Anyway, they said they wanted some of the new cells from a company in
Trenton, NJ, to test and evaluate. I drove down and bought a few dozen
for them. When I delivered them they said they wanted to get started
quickly because they had contracted with a company in Japan to build a
refrigerator-size test module and it would take a couple of months to
get it, and then another month to run tests.
I had a design in my head for a four-cell test unit that I could make
in one weekend. They said it wasn't enough cells. So I explained that
you could change cells in it in less than five minutes, and they could
easily test 20 cells in a day. They they could run some statistics,
figure the variance and standard deviations from a few day's worth of
testing, and have the results they wanted. So they threw some money at
me and said go ahead.
It was really simple. I took two 6-inch squares of 5/8" aluminum
tooling plate (2024 -- it was all I had) and cut a serpentine groove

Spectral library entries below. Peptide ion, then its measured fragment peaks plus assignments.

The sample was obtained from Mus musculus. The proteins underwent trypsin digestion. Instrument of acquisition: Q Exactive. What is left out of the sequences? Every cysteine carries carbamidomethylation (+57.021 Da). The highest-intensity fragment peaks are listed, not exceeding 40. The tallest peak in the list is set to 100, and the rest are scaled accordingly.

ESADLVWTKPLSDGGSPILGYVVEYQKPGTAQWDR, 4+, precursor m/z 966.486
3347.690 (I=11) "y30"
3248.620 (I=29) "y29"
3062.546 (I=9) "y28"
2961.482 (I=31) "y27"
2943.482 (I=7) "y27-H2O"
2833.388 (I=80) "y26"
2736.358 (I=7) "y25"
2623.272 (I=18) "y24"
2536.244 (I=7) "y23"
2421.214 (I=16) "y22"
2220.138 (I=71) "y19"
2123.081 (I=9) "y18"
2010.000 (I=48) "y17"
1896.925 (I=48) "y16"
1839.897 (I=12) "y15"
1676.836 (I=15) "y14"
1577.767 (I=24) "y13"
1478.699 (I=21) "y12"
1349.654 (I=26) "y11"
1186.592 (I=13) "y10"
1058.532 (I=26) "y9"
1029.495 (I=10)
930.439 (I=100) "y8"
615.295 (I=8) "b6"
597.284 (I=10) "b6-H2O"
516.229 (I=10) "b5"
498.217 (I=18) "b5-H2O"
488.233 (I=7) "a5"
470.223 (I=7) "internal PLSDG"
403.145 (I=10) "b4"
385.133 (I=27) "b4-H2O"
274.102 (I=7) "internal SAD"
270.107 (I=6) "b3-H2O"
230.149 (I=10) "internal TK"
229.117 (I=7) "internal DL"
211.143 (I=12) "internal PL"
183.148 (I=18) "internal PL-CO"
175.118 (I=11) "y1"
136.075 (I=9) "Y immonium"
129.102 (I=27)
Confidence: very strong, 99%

in one side of each plate with a 1/2" end mill (mill -- I had to use a
friend's Bridgeport). Then I turned some custom barb fittings from
brass (turn). I drilled holes to clamp the two plates together,
leaving room for the Seebeck cells, and then drilled and tapped holes
for the barb fittings (drill). There were two barb fittings on each
plate, at opposite ends of the serpentine groove. Through one plate
you ran cold water. Through the other, warm water.
I placed four cells between the plates, smeared them with conductive
silicone grease, and clamped them together. Then I hooked aquarium
hose to the barb fittings. One pair of leads from each cell projected
out of the space between the plates. Ta-dah. About five hours of work,
You could measure the volume of water and the in-and-out temperatures
from each plate, and the electrical output of each cell. You can see
the implications -- a simple way to measure energy in/energy out at
different absolute temperatures and temperature differentials (there
was lots of insulation on the whole thing, in use) and to test the
output variance among cells. Very, very simple.
That's the story. They loved it. And they decided not to invest in
Oh, I forgot the Plexiglass covers. The grooves were on the outside of
the sandwich, and I covered them with 1/8" Plexi. That way you could
see if a bubble was trapped in there that would screw up the output